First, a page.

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Making Your IRA Count

Making Your IRA Count

Whenever April 15th rolls around, we all get bombarded with ads reminding us to open or fund an IRA. While that is great, you want to make sure you are making the most out of your IRA and having it work for you. It’s so easy to get overwhelmed and not do anything. An IRA is an Individual Retirement Account. This means that once you open the account, you still need to invest the money in the account. There are three main areas you want to focus on:

  • Streamline
  • Funding the IRA
  • Investing in the IRA


Streamline:
Chances are you have more than one IRA. Perhaps you opened one at your bank or at your parent’s brokerage firm. Pick one place and consolidate all your IRAs. If they are in the same format (either ROTH or Traditional IRA), they can be consolidated to one IRA. Simplify your life and consolidate them all to a discount brokerage firm (like Fidelity) or a mutual fund company (like T. Rowe Price) or a full-service brokerage firm (like Morgan Stanley).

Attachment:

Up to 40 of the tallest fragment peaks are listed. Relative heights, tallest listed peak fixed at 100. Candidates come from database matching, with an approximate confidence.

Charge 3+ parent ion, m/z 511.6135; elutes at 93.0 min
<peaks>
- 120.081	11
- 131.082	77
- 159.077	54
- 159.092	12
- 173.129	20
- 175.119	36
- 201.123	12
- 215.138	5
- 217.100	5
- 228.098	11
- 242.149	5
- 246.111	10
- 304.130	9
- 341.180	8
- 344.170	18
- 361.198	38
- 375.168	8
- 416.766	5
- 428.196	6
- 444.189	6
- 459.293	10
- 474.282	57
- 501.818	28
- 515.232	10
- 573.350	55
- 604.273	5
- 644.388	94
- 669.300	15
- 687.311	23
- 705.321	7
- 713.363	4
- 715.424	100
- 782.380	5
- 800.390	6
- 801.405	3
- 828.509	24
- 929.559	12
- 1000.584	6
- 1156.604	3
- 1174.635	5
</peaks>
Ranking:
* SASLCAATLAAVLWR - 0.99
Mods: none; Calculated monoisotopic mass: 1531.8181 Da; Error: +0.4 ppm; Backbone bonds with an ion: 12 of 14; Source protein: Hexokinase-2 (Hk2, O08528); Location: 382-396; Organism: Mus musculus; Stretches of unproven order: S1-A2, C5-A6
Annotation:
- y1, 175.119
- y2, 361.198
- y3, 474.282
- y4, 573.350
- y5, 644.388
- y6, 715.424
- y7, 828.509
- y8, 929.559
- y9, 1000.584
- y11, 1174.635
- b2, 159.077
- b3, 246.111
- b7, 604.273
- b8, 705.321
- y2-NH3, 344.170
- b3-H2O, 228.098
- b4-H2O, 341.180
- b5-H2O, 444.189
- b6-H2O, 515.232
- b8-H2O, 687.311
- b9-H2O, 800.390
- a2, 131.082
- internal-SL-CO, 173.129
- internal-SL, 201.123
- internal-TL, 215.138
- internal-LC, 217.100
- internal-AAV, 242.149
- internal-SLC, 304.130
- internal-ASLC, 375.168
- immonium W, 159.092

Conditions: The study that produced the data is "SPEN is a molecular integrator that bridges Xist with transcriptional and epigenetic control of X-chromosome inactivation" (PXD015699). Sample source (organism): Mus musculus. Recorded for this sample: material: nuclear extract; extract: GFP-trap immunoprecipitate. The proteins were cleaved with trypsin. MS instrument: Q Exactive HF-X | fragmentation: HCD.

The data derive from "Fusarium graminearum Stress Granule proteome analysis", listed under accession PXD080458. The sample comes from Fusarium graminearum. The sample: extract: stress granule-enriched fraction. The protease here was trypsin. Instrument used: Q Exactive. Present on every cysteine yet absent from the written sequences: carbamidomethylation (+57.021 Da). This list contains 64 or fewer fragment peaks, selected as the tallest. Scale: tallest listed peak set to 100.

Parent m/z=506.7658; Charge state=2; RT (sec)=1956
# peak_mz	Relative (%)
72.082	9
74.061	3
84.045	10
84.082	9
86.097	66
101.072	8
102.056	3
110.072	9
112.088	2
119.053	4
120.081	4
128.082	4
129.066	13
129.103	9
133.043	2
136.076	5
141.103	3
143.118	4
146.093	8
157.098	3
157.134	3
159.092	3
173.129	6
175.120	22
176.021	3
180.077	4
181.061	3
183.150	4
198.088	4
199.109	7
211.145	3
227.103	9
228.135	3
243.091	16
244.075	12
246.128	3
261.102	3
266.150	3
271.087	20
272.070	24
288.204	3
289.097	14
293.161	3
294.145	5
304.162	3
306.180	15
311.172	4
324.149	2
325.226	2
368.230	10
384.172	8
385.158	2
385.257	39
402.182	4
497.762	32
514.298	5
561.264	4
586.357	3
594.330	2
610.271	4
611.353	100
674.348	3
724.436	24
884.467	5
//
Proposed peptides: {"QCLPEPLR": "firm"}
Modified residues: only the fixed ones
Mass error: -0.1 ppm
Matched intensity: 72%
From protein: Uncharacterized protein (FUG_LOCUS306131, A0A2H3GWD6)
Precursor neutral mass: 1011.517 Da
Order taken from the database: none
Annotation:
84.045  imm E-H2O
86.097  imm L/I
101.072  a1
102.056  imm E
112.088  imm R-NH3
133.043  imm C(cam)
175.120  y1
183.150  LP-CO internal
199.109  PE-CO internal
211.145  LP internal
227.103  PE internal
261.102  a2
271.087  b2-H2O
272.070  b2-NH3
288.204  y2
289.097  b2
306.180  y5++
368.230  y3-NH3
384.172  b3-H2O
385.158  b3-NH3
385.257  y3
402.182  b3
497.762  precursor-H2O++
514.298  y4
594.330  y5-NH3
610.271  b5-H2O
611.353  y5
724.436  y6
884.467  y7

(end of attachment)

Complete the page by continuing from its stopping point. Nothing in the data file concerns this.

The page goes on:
Funding the IRA: For 2006, you can contribute up to $4,000 and $5,000 if you are over 50. For most of us, this money goes in after taxes. If you are working for a company that has a 401(k) and you are not maximizing your contributions to the 401(k), you should try and do that first before funding your IRA. If you are working for yourself, or work for a company that doesn’t have a retirement plan, you should look at self-employed retirement plans like a SEP IRA. They let you put much more money in and on a pre-tax basis. However, if you have already maximized your contributions to the 401(k) or SEP IRA, then you can fund your IRA. If you don’t have enough to fund the complete IRA, consider setting up an automatic savings to your ROTH or Traditional IRA. This only comes out to $333 a month. Can’t afford that? Then do $100 a month and fund the rest at year-end.

Investing in the IRA:
Make sure the mutual funds within your IRA are aligned with your retirement time line (5 or 20 years need different mutual funds). Keep this simple as well by only having 4 or 5 mutual funds and make sure they are completely different! If you have mutual funds within your 401(k) or SEP IRA, make sure you don’t have duplicates. It will make it much easier to do a checkup on an ongoing basis.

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